If your debt is at 20%, then you're better off funding your 401(k) as long as you'll be still be able to get the debt paid off in 5 years (if you've got a 100% match) or 2.5 years (if you've got a 50% match).
There are certain limitations to the calculation. To begin with, you have to be careful about extending this sort of analysis to longer-term, lower-rate debt like mortgages or student loans, for two reasons:
First, once you go beyond a few years, the effect of the declining balance begins to be large--large enough that you can't just use the simple form of the calculation. You can't just say that you should put your money into paying off your 6% mortgage if it's got more than 17 years to run.
Second, the corporate match is only one source of gain for your 401(k) contribution. There's also the interest, dividends, and capital gains that the investments in your 401(k) can be expected to return (the difficult investment climate of the past few months notwithstanding).
Still, for shorter-term debt, the comparison is usually so stark that a rough calculation like this will give you the right answer. If you've got a payday loan where you're paying a 246% APR, there's no question that you're better off suspending your 401(k) contributions until you get it paid off. If you're paying ordinary consumer debt interest rates, you're probably better off going for the match.
A few other details:
- Don't forget that you have go on making the minimum payments on each of your debts. (Even a very high corporate match wouldn't leave you ahead if you defaulted.)
- Allow for the fact that your 401(k) probably only lets you contribute whole percentages of your salary, and probably only lets you change the contribution level at certain times.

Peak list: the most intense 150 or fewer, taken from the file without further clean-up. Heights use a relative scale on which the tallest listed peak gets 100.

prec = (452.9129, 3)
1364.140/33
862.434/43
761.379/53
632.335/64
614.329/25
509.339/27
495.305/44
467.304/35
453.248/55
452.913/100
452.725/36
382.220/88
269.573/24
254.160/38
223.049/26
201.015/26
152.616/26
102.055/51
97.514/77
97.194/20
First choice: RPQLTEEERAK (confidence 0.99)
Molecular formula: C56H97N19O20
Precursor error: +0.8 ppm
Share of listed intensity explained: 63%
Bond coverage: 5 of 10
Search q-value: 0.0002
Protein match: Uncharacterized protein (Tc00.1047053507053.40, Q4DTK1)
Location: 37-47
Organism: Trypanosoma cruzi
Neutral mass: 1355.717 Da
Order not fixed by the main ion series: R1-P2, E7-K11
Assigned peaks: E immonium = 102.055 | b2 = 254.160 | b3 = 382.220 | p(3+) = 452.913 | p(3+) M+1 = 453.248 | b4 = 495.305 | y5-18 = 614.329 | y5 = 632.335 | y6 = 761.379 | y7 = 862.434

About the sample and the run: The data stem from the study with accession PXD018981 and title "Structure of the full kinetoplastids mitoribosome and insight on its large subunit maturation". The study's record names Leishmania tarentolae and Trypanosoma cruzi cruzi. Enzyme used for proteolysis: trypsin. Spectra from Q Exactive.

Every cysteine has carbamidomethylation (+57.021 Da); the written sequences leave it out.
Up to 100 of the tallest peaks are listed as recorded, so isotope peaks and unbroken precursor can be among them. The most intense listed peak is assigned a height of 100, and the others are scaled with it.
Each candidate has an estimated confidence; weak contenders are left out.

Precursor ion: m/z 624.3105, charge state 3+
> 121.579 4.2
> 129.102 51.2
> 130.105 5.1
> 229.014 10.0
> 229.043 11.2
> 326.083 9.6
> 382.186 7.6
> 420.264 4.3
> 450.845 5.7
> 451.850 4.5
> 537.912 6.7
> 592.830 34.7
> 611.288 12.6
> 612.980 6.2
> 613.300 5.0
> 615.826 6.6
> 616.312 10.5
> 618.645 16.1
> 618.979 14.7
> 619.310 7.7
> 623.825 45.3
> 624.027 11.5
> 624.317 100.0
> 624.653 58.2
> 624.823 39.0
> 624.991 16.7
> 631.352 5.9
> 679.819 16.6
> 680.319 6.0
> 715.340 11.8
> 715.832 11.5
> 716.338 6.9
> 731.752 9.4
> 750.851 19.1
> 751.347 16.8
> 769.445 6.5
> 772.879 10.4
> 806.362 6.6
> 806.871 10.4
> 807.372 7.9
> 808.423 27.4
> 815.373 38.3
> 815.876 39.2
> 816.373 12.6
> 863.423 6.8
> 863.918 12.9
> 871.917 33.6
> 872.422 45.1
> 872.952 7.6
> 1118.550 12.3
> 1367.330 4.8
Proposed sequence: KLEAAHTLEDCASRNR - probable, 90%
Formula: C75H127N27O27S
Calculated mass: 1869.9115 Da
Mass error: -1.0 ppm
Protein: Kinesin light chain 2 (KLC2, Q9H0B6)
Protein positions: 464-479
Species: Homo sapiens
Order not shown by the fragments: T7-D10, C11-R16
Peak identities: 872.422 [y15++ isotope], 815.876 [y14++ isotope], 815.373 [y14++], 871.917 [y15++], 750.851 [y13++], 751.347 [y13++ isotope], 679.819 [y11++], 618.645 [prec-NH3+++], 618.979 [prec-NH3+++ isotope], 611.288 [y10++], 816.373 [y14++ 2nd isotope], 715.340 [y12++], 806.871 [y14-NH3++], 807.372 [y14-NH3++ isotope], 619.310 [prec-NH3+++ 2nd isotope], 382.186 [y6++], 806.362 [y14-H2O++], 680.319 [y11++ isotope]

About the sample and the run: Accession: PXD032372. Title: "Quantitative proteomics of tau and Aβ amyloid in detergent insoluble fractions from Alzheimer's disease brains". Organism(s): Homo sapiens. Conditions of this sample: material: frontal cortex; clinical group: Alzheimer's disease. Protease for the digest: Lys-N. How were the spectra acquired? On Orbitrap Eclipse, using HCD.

- If your 401(k) has a tiered match, you have to do the calculations separately for each tier--it may well make sense to fund the first few percent that get the higher match, but to not fund the next few percent that get a lower match.
These factors don't affect the basic calculation, though.
With credit card companies piling punitive interest rates on top of already high late fees, it has become especially important that you have an emergency fund. Even if it means a delay in getting your debt paid off--even if it means giving up some sweet, sweet 100% match money--you simply have to have enough of an emergency fund to bridge something like a holiday weekend glitch in the direct deposit of your paycheck. Ideally you'd want a much larger emergency fund, but the rock bottom minimum has to be enough to make one minimum payment on all of your debts. Anything less than that leaves you too vulnerable.
The corporate match on a 401(k)--if you're lucky enough to have one--is often too good of a deal to turn down, even if it means paying off your debts more slowly, or taking longer to accumulate an emergency fund. Under certain circumstances, though--such as a debt with a very high interest rate, or an emergency fund so small that you're exposed to any little cash flow hiccup causing you to miss payments and end up owing more in late fees and higher rates than you'd gained from the match--you need to take care of those items first. Now you know how to figure which situation you're in.